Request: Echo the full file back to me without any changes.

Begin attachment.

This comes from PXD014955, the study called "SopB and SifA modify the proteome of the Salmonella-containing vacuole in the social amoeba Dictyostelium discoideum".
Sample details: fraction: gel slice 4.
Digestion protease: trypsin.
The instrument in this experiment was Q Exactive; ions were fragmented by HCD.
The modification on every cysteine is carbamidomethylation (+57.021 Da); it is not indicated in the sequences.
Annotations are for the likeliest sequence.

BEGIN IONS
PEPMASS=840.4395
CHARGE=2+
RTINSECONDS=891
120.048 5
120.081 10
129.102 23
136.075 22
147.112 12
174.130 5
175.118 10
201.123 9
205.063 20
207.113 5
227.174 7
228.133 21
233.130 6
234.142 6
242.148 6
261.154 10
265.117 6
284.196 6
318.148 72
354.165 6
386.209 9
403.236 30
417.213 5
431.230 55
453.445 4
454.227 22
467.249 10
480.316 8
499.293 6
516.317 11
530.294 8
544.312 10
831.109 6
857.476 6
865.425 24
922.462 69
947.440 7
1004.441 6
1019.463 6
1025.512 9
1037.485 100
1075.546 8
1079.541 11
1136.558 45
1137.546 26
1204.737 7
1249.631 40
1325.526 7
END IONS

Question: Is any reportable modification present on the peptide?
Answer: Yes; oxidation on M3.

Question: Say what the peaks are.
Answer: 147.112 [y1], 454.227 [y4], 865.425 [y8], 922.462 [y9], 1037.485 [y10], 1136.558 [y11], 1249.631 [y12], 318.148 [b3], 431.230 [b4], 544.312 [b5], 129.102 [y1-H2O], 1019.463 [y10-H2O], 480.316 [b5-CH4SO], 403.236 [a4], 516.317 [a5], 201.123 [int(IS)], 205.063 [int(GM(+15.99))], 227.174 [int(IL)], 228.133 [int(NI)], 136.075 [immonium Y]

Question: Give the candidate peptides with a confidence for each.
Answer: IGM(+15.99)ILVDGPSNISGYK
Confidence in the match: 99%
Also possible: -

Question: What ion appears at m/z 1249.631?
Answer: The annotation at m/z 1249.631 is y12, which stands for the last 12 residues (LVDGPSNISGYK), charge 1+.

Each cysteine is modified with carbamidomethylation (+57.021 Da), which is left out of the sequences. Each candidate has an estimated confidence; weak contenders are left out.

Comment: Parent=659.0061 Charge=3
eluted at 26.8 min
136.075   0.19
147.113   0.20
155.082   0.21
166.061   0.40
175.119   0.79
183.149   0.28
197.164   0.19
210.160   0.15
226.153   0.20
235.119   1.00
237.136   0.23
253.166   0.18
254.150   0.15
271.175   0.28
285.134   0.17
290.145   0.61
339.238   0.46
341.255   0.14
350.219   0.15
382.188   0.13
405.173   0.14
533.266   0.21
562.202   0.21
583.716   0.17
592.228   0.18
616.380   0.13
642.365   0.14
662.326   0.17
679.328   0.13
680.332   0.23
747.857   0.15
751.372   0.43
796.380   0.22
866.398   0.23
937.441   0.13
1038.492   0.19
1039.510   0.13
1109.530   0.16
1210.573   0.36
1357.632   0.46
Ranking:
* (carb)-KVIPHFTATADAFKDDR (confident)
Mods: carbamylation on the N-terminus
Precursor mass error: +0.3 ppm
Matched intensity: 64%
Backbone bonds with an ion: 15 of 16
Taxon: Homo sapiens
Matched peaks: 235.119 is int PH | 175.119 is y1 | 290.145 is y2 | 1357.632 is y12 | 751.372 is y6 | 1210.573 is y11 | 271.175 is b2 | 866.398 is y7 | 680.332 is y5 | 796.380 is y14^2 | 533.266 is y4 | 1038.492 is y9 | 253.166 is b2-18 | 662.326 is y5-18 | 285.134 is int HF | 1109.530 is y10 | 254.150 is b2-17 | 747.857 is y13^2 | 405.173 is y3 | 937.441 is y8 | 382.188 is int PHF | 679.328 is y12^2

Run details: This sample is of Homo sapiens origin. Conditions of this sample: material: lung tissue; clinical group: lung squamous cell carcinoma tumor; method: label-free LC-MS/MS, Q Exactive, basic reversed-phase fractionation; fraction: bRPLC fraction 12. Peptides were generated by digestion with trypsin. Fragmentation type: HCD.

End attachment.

This comes from PXD014955, the study called "SopB and SifA modify the proteome of the Salmonella-containing vacuole in the social amoeba Dictyostelium discoideum".
Sample details: fraction: gel slice 4.
Digestion protease: trypsin.
The instrument in this experiment was Q Exactive; ions were fragmented by HCD.
The modification on every cysteine is carbamidomethylation (+57.021 Da); it is not indicated in the sequences.
Annotations are for the likeliest sequence.

BEGIN IONS
PEPMASS=840.4395
CHARGE=2+
RTINSECONDS=891
120.048 5
120.081 10
129.102 23
136.075 22
147.112 12
174.130 5
175.118 10
201.123 9
205.063 20
207.113 5
227.174 7
228.133 21
233.130 6
234.142 6
242.148 6
261.154 10
265.117 6
284.196 6
318.148 72
354.165 6
386.209 9
403.236 30
417.213 5
431.230 55
453.445 4
454.227 22
467.249 10
480.316 8
499.293 6
516.317 11
530.294 8
544.312 10
831.109 6
857.476 6
865.425 24
922.462 69
947.440 7
1004.441 6
1019.463 6
1025.512 9
1037.485 100
1075.546 8
1079.541 11
1136.558 45
1137.546 26
1204.737 7
1249.631 40
1325.526 7
END IONS

Question: Is any reportable modification present on the peptide?
Answer: Yes; oxidation on M3.

Question: Say what the peaks are.
Answer: 147.112 [y1], 454.227 [y4], 865.425 [y8], 922.462 [y9], 1037.485 [y10], 1136.558 [y11], 1249.631 [y12], 318.148 [b3], 431.230 [b4], 544.312 [b5], 129.102 [y1-H2O], 1019.463 [y10-H2O], 480.316 [b5-CH4SO], 403.236 [a4], 516.317 [a5], 201.123 [int(IS)], 205.063 [int(GM(+15.99))], 227.174 [int(IL)], 228.133 [int(NI)], 136.075 [immonium Y]

Question: Give the candidate peptides with a confidence for each.
Answer: IGM(+15.99)ILVDGPSNISGYK
Confidence in the match: 99%
Also possible: -

Question: What ion appears at m/z 1249.631?
Answer: The annotation at m/z 1249.631 is y12, which stands for the last 12 residues (LVDGPSNISGYK), charge 1+.

Each cysteine is modified with carbamidomethylation (+57.021 Da), which is left out of the sequences. Each candidate has an estimated confidence; weak contenders are left out.

Comment: Parent=659.0061 Charge=3
eluted at 26.8 min
136.075   0.19
147.113   0.20
155.082   0.21
166.061   0.40
175.119   0.79
183.149   0.28
197.164   0.19
210.160   0.15
226.153   0.20
235.119   1.00
237.136   0.23
253.166   0.18
254.150   0.15
271.175   0.28
285.134   0.17
290.145   0.61
339.238   0.46
341.255   0.14
350.219   0.15
382.188   0.13
405.173   0.14
533.266   0.21
562.202   0.21
583.716   0.17
592.228   0.18
616.380   0.13
642.365   0.14
662.326   0.17
679.328   0.13
680.332   0.23
747.857   0.15
751.372   0.43
796.380   0.22
866.398   0.23
937.441   0.13
1038.492   0.19
1039.510   0.13
1109.530   0.16
1210.573   0.36
1357.632   0.46
Ranking:
* (carb)-KVIPHFTATADAFKDDR (confident)
Mods: carbamylation on the N-terminus
Precursor mass error: +0.3 ppm
Matched intensity: 64%
Backbone bonds with an ion: 15 of 16
Taxon: Homo sapiens
Matched peaks: 235.119 is int PH | 175.119 is y1 | 290.145 is y2 | 1357.632 is y12 | 751.372 is y6 | 1210.573 is y11 | 271.175 is b2 | 866.398 is y7 | 680.332 is y5 | 796.380 is y14^2 | 533.266 is y4 | 1038.492 is y9 | 253.166 is b2-18 | 662.326 is y5-18 | 285.134 is int HF | 1109.530 is y10 | 254.150 is b2-17 | 747.857 is y13^2 | 405.173 is y3 | 937.441 is y8 | 382.188 is int PHF | 679.328 is y12^2

Run details: This sample is of Homo sapiens origin. Conditions of this sample: material: lung tissue; clinical group: lung squamous cell carcinoma tumor; method: label-free LC-MS/MS, Q Exactive, basic reversed-phase fractionation; fraction: bRPLC fraction 12. Peptides were generated by digestion with trypsin. Fragmentation type: HCD.